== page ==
EU Fifth Anti-Money Laundering Directive now set for statute books
Members of Parliament voted last week on the Fifth Anti-Money Laundering Directive, the vote was passed by 574 to 13 with 60 abstentions following a December agreement reached by the Council. This means that in future, the true owners of letterbox companies and data about the beneficial owners of firms operating in the EU will be accessible to any citizen. Closer regulation for virtual currencies, such as Bitcoin was also proposed to prevent these virtual currencies to be used for money laundering and terrorism financing. These new steps are partly due to the Panama Papers leaks and terrorist attacks in 2015 in Paris and 2016 in Brussels.
The Panama Paper leaks was a catalyst that showed the corrupt use of letterbox companies created to launder money, hide wealth and avoid paying taxes. The vote of MEP’s to give citizens access to the beneficial owners of firms operating in the EU paves the way to stop these corrupt financial practices. The corresponding information will also have to be collected for trusts, but access to it will be limited to those with a ‘legitimate interest’, the definition of which is ‘governed by the law of the Member State where the beneficial ownership information of the trust or similar legal arrangement is registered’.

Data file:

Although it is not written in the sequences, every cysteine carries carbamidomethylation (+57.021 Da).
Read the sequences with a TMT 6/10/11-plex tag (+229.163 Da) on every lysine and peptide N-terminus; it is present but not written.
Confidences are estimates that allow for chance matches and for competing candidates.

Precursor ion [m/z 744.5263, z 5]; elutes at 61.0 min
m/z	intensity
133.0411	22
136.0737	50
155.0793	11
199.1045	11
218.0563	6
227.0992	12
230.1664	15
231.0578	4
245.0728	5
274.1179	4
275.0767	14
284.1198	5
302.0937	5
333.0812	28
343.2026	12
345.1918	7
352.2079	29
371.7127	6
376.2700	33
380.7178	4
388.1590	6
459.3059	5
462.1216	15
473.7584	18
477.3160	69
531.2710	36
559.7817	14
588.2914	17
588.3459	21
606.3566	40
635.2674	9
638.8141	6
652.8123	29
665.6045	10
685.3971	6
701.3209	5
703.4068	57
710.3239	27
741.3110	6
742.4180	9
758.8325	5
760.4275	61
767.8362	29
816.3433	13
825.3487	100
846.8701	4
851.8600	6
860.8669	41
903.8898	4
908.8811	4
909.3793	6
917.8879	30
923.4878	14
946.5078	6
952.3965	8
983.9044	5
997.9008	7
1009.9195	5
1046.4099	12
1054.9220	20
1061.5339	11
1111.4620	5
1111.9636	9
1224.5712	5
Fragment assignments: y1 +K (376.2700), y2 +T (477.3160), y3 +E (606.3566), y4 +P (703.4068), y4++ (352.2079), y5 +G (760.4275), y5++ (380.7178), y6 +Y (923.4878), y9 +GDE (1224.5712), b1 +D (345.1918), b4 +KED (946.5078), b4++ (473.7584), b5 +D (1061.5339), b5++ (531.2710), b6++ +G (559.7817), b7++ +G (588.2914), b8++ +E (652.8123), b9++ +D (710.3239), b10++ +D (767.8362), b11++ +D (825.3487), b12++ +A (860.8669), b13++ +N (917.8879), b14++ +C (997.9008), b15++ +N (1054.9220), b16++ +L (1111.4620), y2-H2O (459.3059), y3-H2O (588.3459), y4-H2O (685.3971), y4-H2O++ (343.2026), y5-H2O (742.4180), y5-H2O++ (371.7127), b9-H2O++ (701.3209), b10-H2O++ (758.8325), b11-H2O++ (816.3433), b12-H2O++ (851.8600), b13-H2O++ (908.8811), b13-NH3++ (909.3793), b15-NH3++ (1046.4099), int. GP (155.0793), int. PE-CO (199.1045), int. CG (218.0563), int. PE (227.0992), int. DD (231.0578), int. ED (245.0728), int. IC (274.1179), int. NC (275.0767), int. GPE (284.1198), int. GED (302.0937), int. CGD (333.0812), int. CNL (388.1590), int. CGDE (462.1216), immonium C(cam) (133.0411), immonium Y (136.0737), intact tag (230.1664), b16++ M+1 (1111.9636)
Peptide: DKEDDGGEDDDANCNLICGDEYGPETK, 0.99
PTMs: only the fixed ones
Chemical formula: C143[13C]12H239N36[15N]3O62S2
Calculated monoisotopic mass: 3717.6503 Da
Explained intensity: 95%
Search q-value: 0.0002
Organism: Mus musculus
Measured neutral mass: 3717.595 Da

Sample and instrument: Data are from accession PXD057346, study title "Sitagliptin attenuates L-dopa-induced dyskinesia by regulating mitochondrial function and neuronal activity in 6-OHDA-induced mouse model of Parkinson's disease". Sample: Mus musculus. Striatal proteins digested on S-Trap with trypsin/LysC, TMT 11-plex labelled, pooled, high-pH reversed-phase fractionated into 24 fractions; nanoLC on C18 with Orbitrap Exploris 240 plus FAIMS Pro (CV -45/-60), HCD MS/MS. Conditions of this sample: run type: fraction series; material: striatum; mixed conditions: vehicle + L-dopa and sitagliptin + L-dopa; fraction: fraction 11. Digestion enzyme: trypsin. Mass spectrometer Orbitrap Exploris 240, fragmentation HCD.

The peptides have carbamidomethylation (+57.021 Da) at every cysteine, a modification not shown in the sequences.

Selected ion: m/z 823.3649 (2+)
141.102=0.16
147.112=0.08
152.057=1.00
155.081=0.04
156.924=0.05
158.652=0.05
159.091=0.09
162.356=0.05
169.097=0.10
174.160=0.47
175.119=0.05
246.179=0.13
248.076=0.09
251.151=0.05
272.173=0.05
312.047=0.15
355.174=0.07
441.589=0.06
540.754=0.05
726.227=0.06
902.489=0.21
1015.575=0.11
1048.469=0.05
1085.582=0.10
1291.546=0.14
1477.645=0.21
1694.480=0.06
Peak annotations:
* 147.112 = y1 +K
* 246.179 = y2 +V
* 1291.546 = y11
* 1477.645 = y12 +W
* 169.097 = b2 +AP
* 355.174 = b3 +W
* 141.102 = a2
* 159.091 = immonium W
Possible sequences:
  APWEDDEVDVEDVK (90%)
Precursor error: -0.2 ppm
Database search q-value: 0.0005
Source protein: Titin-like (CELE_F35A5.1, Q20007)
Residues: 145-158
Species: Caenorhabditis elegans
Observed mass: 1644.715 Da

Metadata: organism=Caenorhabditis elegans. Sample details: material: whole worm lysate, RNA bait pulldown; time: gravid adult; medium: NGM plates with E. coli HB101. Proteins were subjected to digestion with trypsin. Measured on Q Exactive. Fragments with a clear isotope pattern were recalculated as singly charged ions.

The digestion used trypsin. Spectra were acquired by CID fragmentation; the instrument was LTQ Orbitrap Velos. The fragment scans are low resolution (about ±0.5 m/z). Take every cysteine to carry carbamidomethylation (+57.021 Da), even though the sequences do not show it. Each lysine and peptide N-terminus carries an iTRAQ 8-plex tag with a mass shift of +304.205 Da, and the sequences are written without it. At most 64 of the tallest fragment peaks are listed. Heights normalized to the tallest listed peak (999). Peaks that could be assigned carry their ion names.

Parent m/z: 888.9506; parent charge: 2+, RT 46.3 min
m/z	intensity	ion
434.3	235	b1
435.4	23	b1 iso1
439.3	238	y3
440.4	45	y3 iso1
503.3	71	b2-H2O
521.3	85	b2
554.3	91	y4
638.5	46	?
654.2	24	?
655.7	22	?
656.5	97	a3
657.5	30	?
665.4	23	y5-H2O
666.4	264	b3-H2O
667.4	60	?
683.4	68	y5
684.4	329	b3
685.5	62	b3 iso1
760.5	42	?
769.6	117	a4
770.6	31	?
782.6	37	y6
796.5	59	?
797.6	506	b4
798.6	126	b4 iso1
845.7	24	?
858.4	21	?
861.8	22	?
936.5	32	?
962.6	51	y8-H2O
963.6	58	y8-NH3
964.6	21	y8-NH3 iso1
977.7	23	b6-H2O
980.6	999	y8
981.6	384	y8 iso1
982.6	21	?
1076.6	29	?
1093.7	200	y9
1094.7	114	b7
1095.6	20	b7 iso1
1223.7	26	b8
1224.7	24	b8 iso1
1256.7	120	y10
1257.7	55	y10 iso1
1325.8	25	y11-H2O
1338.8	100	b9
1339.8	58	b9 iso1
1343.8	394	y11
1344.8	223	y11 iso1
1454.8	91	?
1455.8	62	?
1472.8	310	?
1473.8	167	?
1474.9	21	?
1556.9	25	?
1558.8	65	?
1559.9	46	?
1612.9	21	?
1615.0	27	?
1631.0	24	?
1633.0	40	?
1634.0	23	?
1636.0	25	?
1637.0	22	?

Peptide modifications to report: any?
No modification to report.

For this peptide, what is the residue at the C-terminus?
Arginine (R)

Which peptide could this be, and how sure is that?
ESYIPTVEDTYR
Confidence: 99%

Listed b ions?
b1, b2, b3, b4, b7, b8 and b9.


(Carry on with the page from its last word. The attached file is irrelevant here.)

The new measures also address risks linked to prepaid cards and virtual currencies. In a bid to end the anonymity associated with virtual currencies, virtual currency exchange platforms and custodian wallet providers will, like banks, have to apply customer due diligence controls, including customer verification requirements. These platforms and providers will also have to be registered, as will currency exchanges and cheque cashing offices, and trust or company services providers.
Other measures agreed upon as part of the update include a reduction in the threshold for identifying the holders of prepaid cards from currently €250 to €150; tougher criteria for assessing whether non-EU countries pose an increased risk of money laundering and closer scrutiny of transactions involving nationals from risky countries (including the possibility of sanctions); protection for whistleblowers who report money laundering (including the right to anonymity); an extension of the Directive to cover all forms of tax advisory services, letting agents, art dealers, as well as electronic wallet providers and virtual currency exchange service providers.
The updated directive will enter into force three days after its publication in the Official Journal of the European Union. Member states will then have 18 months to transpose the new rules into national law.